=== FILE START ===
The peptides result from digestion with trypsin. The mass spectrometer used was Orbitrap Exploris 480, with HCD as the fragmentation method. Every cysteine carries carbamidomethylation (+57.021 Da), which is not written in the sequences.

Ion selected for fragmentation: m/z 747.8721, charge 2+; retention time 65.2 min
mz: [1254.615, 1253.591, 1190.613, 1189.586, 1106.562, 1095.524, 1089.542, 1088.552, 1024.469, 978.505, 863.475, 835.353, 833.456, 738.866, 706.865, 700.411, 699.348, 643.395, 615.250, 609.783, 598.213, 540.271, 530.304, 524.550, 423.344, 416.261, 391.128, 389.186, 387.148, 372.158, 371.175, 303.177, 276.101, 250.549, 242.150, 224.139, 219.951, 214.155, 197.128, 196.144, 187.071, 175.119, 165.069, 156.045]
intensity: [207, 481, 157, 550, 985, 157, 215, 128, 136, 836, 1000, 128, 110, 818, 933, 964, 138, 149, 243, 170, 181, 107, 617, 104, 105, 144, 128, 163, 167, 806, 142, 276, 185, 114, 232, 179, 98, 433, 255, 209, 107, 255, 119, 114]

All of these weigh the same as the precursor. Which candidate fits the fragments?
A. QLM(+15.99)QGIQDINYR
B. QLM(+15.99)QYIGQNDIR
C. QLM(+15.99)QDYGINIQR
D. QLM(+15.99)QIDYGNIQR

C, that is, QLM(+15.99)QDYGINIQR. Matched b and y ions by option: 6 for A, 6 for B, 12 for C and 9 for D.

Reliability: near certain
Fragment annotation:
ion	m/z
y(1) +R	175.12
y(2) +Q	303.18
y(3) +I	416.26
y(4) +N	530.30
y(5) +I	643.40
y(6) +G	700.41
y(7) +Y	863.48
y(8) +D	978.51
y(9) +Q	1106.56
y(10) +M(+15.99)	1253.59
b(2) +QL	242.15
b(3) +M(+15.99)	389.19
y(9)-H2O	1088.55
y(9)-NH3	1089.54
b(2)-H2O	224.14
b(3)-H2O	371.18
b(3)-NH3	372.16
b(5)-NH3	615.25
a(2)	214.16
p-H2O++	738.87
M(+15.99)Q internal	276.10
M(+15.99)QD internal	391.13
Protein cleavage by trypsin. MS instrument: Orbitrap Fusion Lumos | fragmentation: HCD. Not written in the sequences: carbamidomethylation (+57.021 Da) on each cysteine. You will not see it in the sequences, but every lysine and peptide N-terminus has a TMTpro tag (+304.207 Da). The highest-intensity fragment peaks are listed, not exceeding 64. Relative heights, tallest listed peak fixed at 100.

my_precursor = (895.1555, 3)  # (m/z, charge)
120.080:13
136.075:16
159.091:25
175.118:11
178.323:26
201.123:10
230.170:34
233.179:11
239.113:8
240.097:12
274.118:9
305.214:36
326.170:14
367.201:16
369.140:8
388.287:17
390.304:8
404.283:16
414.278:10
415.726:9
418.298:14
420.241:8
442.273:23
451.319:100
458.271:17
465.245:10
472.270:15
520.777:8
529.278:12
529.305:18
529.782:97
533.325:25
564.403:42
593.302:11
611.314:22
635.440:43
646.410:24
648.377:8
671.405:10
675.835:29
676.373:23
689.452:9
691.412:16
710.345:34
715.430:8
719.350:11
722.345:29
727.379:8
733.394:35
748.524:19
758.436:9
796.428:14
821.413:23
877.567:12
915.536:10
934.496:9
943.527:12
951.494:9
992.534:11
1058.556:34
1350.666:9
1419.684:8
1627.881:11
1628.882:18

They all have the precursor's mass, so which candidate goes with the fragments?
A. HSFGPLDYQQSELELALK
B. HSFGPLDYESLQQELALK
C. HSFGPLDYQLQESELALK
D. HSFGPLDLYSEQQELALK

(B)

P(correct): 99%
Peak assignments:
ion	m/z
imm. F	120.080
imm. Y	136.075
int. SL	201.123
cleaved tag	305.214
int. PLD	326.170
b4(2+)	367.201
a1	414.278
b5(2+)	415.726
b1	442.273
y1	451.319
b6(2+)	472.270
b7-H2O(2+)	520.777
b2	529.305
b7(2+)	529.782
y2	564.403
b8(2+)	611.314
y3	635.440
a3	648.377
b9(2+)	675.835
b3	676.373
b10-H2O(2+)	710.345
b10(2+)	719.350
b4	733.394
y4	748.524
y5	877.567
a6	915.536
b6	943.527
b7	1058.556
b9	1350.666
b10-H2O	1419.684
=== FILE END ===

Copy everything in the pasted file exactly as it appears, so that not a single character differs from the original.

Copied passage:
The peptides result from digestion with trypsin. The mass spectrometer used was Orbitrap Exploris 480, with HCD as the fragmentation method. Every cysteine carries carbamidomethylation (+57.021 Da), which is not written in the sequences.

Ion selected for fragmentation: m/z 747.8721, charge 2+; retention time 65.2 min
mz: [1254.615, 1253.591, 1190.613, 1189.586, 1106.562, 1095.524, 1089.542, 1088.552, 1024.469, 978.505, 863.475, 835.353, 833.456, 738.866, 706.865, 700.411, 699.348, 643.395, 615.250, 609.783, 598.213, 540.271, 530.304, 524.550, 423.344, 416.261, 391.128, 389.186, 387.148, 372.158, 371.175, 303.177, 276.101, 250.549, 242.150, 224.139, 219.951, 214.155, 197.128, 196.144, 187.071, 175.119, 165.069, 156.045]
intensity: [207, 481, 157, 550, 985, 157, 215, 128, 136, 836, 1000, 128, 110, 818, 933, 964, 138, 149, 243, 170, 181, 107, 617, 104, 105, 144, 128, 163, 167, 806, 142, 276, 185, 114, 232, 179, 98, 433, 255, 209, 107, 255, 119, 114]

All of these weigh the same as the precursor. Which candidate fits the fragments?
A. QLM(+15.99)QGIQDINYR
B. QLM(+15.99)QYIGQNDIR
C. QLM(+15.99)QDYGINIQR
D. QLM(+15.99)QIDYGNIQR

C, that is, QLM(+15.99)QDYGINIQR. Matched b and y ions by option: 6 for A, 6 for B, 12 for C and 9 for D.

Reliability: near certain
Fragment annotation:
ion	m/z
y(1) +R	175.12
y(2) +Q	303.18
y(3) +I	416.26
y(4) +N	530.30
y(5) +I	643.40
y(6) +G	700.41
y(7) +Y	863.48
y(8) +D	978.51
y(9) +Q	1106.56
y(10) +M(+15.99)	1253.59
b(2) +QL	242.15
b(3) +M(+15.99)	389.19
y(9)-H2O	1088.55
y(9)-NH3	1089.54
b(2)-H2O	224.14
b(3)-H2O	371.18
b(3)-NH3	372.16
b(5)-NH3	615.25
a(2)	214.16
p-H2O++	738.87
M(+15.99)Q internal	276.10
M(+15.99)QD internal	391.13
Protein cleavage by trypsin. MS instrument: Orbitrap Fusion Lumos | fragmentation: HCD. Not written in the sequences: carbamidomethylation (+57.021 Da) on each cysteine. You will not see it in the sequences, but every lysine and peptide N-terminus has a TMTpro tag (+304.207 Da). The highest-intensity fragment peaks are listed, not exceeding 64. Relative heights, tallest listed peak fixed at 100.

my_precursor = (895.1555, 3)  # (m/z, charge)
120.080:13
136.075:16
159.091:25
175.118:11
178.323:26
201.123:10
230.170:34
233.179:11
239.113:8
240.097:12
274.118:9
305.214:36
326.170:14
367.201:16
369.140:8
388.287:17
390.304:8
404.283:16
414.278:10
415.726:9
418.298:14
420.241:8
442.273:23
451.319:100
458.271:17
465.245:10
472.270:15
520.777:8
529.278:12
529.305:18
529.782:97
533.325:25
564.403:42
593.302:11
611.314:22
635.440:43
646.410:24
648.377:8
671.405:10
675.835:29
676.373:23
689.452:9
691.412:16
710.345:34
715.430:8
719.350:11
722.345:29
727.379:8
733.394:35
748.524:19
758.436:9
796.428:14
821.413:23
877.567:12
915.536:10
934.496:9
943.527:12
951.494:9
992.534:11
1058.556:34
1350.666:9
1419.684:8
1627.881:11
1628.882:18

They all have the precursor's mass, so which candidate goes with the fragments?
A. HSFGPLDYQQSELELALK
B. HSFGPLDYESLQQELALK
C. HSFGPLDYQLQESELALK
D. HSFGPLDLYSEQQELALK

(B)

P(correct): 99%
Peak assignments:
ion	m/z
imm. F	120.080
imm. Y	136.075
int. SL	201.123
cleaved tag	305.214
int. PLD	326.170
b4(2+)	367.201
a1	414.278
b5(2+)	415.726
b1	442.273
y1	451.319
b6(2+)	472.270
b7-H2O(2+)	520.777
b2	529.305
b7(2+)	529.782
y2	564.403
b8(2+)	611.314
y3	635.440
a3	648.377
b9(2+)	675.835
b3	676.373
b10-H2O(2+)	710.345
b10(2+)	719.350
b4	733.394
y4	748.524
y5	877.567
a6	915.536
b6	943.527
b7	1058.556
b9	1350.666
b10-H2O	1419.684